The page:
As part of the state’s 2021 Women’s Agenda, Gov. Andrew Cuomo announced a four-point plan to reduce sexual violence at educational institutions on Feb. 23.
The plan includes a National Hub for Policy Development called the Center for Advanced Research in Reducing the Impact of Violence in Education (ARRIVE), expanding the reach of SUNY’s Student Conduct Institute Resources, releasing SUNY’s “nation-leading” Sexual & Interpersonal Violence Prevention and Response (SPARC) course to Colleges and Universities and utilizing a social media campaign called “I’m Asking for a Friend” to raise awareness for sexual assault and dating violence for students.
According to the Rape, Abuse & Incest National Network (RAINN), sexual violence is more prevalent on college campuses compared to other crimes and college-aged victims are less likely to report these crimes.
Thirteen percent of all undergraduate and graduate students experience rape or sexual assault through physical force, violence or incapacitation. Additionally, only 20% of female student sexual violence survivors aged 18 to 24 report the crime to law enforcement, RAINN reported.
According to the Centers for Disease Control’s (CDC) 2016 report on Sexual Violence on Campus: Strategies for Prevention, college-aged students are vulnerable to sexual violence regardless of gender.
One in five women experience attempted or completed sexual assault during college and more than 6% of men in college experience attempted or completed sexual assault. About 23.1% of transgender and nonbinary college students have been sexually assaulted, according to RAINN.
“SUNY has been in the forefront in ending domestic and gender-based violence on campuses,” said SUNY Chancellor Jim Malatras, according to the press release. “We have to repair a lot of damage done by the former federal administration that attempted to reverse policies to keep our students safe on campus.”
The SPARC course was originally developed in 2017 in partnership with CUNY and 188 representatives from colleges and universities have downloaded the course as of April 2019. The course meets training requirements under Title IX; The Celery Act, a law that requires colleges and universities to receive federal funding to communicate a public annual security report to employees and students every Oct. 1.; and Education Law 129-B, which requires colleges to report annual data on domestic violence, dating violence, sexual assault and stalking to the Department of Education.
SUNY’s SPARC can be offered to any college or university for free.
ARRIVE will oversee the development of “enforceable policies,” student-focused trainings and outreach programs to “combat” sexual violence on campuses. ARRIVE will be adopted by the 89 SUNY and CUNY campuses during the Fall 2021 semester and will be made available to private and public university staff who are members of the SUNY Student Conduct Institute.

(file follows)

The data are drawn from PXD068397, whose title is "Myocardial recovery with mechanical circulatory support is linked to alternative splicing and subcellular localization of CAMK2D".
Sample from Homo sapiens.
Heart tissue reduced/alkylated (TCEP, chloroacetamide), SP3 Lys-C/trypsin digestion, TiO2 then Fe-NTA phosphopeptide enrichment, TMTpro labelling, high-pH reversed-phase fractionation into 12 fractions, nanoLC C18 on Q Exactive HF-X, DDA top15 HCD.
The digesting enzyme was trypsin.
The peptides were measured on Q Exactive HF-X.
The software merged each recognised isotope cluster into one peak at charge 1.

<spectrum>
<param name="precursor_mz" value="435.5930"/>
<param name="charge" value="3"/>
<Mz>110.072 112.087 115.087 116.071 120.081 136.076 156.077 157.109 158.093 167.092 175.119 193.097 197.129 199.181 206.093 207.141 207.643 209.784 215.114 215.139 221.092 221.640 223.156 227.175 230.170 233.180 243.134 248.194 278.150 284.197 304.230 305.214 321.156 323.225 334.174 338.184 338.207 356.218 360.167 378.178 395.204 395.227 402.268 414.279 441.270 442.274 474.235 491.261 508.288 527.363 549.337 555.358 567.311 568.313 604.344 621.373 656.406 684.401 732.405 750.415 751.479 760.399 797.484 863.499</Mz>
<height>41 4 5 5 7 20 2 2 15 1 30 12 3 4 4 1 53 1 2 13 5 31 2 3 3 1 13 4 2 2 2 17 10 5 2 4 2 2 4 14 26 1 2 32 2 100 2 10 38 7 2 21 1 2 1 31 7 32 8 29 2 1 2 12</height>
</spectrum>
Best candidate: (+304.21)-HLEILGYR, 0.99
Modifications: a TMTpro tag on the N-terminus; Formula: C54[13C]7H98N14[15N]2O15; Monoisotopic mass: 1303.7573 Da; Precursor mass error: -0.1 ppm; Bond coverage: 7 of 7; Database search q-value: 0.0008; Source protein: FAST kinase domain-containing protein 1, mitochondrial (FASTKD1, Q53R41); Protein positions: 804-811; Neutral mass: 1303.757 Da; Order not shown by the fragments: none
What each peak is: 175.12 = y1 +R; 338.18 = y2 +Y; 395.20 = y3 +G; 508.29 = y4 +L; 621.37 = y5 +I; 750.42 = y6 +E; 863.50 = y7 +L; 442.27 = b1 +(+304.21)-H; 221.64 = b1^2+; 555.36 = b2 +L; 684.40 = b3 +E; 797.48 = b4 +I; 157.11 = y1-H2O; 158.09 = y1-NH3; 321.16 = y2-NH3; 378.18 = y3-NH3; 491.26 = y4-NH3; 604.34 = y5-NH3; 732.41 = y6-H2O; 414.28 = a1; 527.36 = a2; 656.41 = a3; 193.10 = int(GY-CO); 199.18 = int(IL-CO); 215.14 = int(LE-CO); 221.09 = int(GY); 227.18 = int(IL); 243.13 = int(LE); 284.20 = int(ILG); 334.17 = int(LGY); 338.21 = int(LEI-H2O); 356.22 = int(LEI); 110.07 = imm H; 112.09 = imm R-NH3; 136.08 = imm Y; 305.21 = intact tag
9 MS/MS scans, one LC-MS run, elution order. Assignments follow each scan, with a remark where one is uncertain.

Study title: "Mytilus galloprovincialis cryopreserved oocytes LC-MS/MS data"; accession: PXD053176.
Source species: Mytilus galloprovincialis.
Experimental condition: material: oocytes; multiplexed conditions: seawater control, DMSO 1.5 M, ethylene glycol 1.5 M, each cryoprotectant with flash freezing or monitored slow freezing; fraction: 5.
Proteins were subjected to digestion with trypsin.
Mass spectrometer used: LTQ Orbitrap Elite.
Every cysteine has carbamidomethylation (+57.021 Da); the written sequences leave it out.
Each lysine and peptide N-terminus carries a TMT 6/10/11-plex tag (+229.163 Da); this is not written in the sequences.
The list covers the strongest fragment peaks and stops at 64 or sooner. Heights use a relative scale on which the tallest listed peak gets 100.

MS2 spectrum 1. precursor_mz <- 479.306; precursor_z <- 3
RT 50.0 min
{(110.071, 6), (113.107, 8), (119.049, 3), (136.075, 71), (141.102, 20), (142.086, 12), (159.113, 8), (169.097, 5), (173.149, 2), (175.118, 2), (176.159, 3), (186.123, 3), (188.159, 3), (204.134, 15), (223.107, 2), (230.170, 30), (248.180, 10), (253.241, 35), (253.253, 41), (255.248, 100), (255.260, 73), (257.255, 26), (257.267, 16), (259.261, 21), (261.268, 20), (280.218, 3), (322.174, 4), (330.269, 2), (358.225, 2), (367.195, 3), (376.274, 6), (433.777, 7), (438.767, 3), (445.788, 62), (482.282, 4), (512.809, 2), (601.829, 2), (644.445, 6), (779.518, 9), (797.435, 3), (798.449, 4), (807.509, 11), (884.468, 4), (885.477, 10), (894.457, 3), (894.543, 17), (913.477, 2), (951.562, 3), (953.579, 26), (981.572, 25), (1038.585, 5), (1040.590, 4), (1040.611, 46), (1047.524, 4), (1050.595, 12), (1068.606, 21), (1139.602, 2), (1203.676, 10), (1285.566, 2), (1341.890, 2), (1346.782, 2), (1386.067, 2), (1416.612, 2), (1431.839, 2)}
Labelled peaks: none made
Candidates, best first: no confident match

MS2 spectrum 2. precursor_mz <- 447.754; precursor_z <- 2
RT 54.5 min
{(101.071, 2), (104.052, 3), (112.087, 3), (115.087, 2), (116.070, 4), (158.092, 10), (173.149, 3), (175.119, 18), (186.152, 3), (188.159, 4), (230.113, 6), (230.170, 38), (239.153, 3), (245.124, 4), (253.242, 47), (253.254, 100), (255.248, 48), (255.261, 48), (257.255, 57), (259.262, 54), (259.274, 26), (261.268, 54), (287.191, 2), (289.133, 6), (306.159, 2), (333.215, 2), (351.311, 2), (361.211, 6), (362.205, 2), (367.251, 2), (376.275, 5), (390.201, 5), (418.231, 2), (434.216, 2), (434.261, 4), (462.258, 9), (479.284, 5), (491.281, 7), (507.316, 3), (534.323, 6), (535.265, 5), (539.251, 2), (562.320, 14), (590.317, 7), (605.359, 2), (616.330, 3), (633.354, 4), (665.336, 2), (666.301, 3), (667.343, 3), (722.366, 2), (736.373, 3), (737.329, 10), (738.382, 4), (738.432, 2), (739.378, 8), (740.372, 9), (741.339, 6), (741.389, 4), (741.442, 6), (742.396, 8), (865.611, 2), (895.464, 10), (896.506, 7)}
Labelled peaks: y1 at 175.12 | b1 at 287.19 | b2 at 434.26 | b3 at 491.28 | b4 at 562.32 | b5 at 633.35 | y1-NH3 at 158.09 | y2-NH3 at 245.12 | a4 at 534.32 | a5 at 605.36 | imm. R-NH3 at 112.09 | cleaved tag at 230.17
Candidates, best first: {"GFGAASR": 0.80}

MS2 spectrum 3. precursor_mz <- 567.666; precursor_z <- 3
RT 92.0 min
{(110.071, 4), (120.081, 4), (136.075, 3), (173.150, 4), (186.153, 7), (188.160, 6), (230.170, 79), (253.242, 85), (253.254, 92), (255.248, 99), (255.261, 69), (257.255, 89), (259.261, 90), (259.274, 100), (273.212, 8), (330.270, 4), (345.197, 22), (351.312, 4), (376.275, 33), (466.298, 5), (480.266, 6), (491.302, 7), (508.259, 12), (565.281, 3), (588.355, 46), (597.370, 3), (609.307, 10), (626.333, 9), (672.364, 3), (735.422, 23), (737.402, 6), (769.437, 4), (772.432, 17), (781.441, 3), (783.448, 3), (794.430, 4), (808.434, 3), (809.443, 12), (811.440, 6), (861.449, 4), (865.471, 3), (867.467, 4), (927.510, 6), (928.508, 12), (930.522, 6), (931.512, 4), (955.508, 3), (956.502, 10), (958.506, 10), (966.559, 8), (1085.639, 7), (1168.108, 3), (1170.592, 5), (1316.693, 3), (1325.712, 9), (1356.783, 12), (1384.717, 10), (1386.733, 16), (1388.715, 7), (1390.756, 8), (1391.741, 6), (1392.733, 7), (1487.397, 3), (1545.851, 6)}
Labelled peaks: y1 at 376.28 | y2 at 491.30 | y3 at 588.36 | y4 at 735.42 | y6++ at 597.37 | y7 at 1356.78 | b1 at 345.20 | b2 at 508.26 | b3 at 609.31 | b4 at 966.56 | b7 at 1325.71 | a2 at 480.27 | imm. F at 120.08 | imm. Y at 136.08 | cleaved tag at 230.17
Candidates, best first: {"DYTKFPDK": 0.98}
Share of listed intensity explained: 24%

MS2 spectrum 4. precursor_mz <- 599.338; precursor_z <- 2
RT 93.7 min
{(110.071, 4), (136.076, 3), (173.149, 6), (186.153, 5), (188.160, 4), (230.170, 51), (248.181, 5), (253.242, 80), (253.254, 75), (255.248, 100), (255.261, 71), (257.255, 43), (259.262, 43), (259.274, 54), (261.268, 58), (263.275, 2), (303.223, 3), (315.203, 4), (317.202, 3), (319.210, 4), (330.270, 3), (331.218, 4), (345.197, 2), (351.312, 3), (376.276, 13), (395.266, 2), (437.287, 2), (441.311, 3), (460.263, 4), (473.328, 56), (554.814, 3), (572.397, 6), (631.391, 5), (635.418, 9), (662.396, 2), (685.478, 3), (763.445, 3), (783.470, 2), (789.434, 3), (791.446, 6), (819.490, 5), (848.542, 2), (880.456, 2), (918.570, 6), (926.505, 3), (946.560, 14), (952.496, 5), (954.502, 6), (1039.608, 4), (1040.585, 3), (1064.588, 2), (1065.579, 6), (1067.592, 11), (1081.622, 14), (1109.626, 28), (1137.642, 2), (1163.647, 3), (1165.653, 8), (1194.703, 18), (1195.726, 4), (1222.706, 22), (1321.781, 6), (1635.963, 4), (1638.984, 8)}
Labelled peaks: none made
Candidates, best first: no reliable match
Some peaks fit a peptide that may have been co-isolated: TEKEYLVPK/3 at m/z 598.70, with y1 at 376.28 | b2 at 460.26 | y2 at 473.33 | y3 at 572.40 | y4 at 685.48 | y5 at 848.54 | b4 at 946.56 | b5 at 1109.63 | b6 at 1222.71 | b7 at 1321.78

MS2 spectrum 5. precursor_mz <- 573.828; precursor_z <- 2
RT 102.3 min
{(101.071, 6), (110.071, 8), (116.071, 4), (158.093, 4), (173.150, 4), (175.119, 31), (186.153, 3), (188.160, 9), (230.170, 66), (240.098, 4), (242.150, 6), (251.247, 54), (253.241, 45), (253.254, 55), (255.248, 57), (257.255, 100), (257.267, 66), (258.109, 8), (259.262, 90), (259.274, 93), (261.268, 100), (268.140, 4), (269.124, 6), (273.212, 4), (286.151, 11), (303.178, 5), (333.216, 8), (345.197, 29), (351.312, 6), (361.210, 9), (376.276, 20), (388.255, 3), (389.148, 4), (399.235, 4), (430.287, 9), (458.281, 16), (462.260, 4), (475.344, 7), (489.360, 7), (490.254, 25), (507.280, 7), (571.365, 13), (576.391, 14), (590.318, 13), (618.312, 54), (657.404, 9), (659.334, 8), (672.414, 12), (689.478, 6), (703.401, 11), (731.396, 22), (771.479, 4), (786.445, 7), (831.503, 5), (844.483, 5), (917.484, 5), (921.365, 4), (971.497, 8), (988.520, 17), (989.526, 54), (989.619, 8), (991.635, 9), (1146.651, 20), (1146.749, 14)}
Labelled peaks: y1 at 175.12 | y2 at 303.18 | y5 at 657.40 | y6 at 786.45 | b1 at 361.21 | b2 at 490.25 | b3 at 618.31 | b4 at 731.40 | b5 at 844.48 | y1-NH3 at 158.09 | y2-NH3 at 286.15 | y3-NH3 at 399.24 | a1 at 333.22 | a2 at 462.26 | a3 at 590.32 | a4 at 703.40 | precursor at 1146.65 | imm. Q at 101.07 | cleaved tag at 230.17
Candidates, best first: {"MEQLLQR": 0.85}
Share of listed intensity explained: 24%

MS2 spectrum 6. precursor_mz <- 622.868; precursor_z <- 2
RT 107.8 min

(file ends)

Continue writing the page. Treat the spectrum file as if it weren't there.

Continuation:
The SUNY Student Conduct Institute has grown to include 420 colleges, universities and other organizations. By 2022, the institute will look to have 1,000 member institutions to ensure that about 5 million college students will have access to SUNY’s resources on sexual violence.
“Thanks to Gov. Cuomo’s leadership, New York State is a national leader when it comes to protecting the rights of women, ending gender-based violence, and preventing sexual violence,” said Office for the Prevention of Domestic Violence (OPDV) Executive Director Kelli Owens. “OPDV is proud to partner with SUNY/CUNY to continue these efforts. As we re-imagine our systems to deliver more survivor-centered support to victims and survivors of dating and sexual violence, training, outreach and awareness are key to our progress.”
Although Gov. Cuomo announced this four-point plan to prevent sexual violence towards college students, sexual harassment and assault allegations are surfacing about him in recent news.
The former Chief of Staff at New York’s state economic agency, Lindsey Boylan wrote about her experience of sexual harassment from Gov. Cuomo on Feb. 24, a day after he announced his four-point plan. Five other women have come forward about their experience with Cuomo as well.
“My first encounter with the Governor came at Jan. 6, 2016,” Boylan wrote in her post on Medium. “My boss soon informed me that the Governor had a ‘crush’ on me. It was an uncomfortable but all-too-familiar feeling: the struggle to be taken seriously by a powerful man who tied my worth to my body and my appearance.”
In 2016, Stephanie Benton emailed Boylan telling her that Cuomo suggested looking up pictures of his rumored former girlfriend, Lisa Shields, saying that Boyland could be her sister and that Boylan was the “better looking sister.” Cuomo then began to call Boylan “Lisa” in front of her colleagues. “It was degrading,” Boylan wrote.
Boylan also said that Cuomo would go out of his way to touch her lower back, arms and legs. One day when she was leaving the Governor’s office, he stepped in front of her and kissed her and on another occasion, he suggested they play strip poker while she was working within his administration.
“There is a part of me that will never forgive myself for being a victim for so long, for trying to ignore behavior that I knew was wrong,” Boylan wrote. “The Governor exploited my weaknesses, my desire to do good work and to be respected. I was made to believe this was the world I needed to survive in.”